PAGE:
SAMSON started its electric adventure. Being the first motorized aircraft entirely propelled with hydrogen, then the first two-seater electric trike, we benefit from an advanced experience in electrical technology. The growing demand for this type of machine requires some clarification to guide user choices. Two electrical technologies are to be distinguished: that supplied by a battery and that produced by an alternating source. While alternative source technology is on the rise through the fuel cell, it remains experimental to this day because the supply of hydrogen remains complicated. We have chosen to wait until the hydrogen supply chain is more mature before offering this technology to the general public. On the other hand, the battery technology being already proven and in place, we can offer different solutions, the choices of which we clarify below. These are guided by compromises between autonomy, weight, cost and power.
We can offer 5 different motors to date with power output of 12, 16, 20, 32 and 50Kw. (1Kw = 1.35962Cv). Whichever engine is chosen for the same takeoff weight it will consume (approximately) the same amount of energy. Thus a 12Kw propelling a SAMSON of 190kg PTV (Total Flying Weight) will consume as much energy as a 32kw propelling a SAMSON of the same PTV, on the other hand if the user were to need more energy, the 12KW motor would be limited to 12Kw while that of 32 could provide more (and by the same to consume more).
The LI-Ion batteries that we currently use to power the motors come in 15.5kg packs and have an energy density ranging from 3.1 to 3.5 Kwh / Pack. A SAMSON pendulum mounted on a SAMSON 12 flexible wing can fly about 2 minutes per kg of battery carried in a single-seater and 1 minute per kg in a two-seater. A battery pack will therefore be able to fly a SAMSON of 190kg PTV for 30 minutes while cruising or 15 minutes at 270kg engine at full speed). The batteries can only deliver a certain power and therefore for more powerful engines it is automatically necessary to put more to exploit all their power. However, the more batteries you put in, the more you increase the PTV and therefore the more power you need. This is where the compromise is to find a machine that suits your needs. To meet the requirements we have two types of batteries. Those which can provide a lot of energy at once to limit the load weight and deliver sufficient power, and those which deliver less power but have more energy to fly for longer. It goes without saying that the lighter the pendulum and the more efficient it is, the less energy it consumes. Below are some combinations to guide your trends:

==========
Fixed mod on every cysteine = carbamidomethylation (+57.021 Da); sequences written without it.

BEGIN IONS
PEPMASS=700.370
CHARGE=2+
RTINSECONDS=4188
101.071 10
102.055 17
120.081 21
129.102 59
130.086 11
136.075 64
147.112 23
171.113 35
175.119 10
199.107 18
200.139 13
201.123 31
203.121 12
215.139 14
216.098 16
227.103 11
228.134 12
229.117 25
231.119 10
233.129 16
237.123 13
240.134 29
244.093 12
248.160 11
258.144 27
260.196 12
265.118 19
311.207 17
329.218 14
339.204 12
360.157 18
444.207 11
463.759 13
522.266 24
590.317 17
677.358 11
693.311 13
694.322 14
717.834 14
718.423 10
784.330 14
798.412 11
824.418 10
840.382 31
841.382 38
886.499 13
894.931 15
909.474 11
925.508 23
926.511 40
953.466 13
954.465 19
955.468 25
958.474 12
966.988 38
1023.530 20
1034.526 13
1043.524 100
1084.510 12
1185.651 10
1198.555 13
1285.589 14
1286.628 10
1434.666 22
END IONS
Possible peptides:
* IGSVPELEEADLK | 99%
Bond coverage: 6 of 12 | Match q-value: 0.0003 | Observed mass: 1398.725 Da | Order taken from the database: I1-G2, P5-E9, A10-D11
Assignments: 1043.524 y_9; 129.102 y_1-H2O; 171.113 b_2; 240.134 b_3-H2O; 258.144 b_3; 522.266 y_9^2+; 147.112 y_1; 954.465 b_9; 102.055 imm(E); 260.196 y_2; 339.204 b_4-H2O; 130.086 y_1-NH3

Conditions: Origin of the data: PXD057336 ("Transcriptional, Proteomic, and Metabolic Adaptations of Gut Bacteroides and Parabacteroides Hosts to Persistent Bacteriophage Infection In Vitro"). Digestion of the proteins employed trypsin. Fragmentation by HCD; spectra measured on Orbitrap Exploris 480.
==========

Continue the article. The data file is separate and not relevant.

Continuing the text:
12Kw for single-seater flight only. 1 high-discharge battery to hook up the first thermal or 2 or 3 high-density batteries to extend the flight (1battery = 30 minutes of flight = 15.5kg)
16Kw for intense single-seater flight, very occasional two-seater depending on the wing and the weight carried. 2 high minimum discharge batteries or 3 high density batteries.
20Kw for occasional tandem flight, with 3 high-discharge batteries or 4 high-density batteries
32Kw for sluggish tandem flight, with 4 high discharge batteries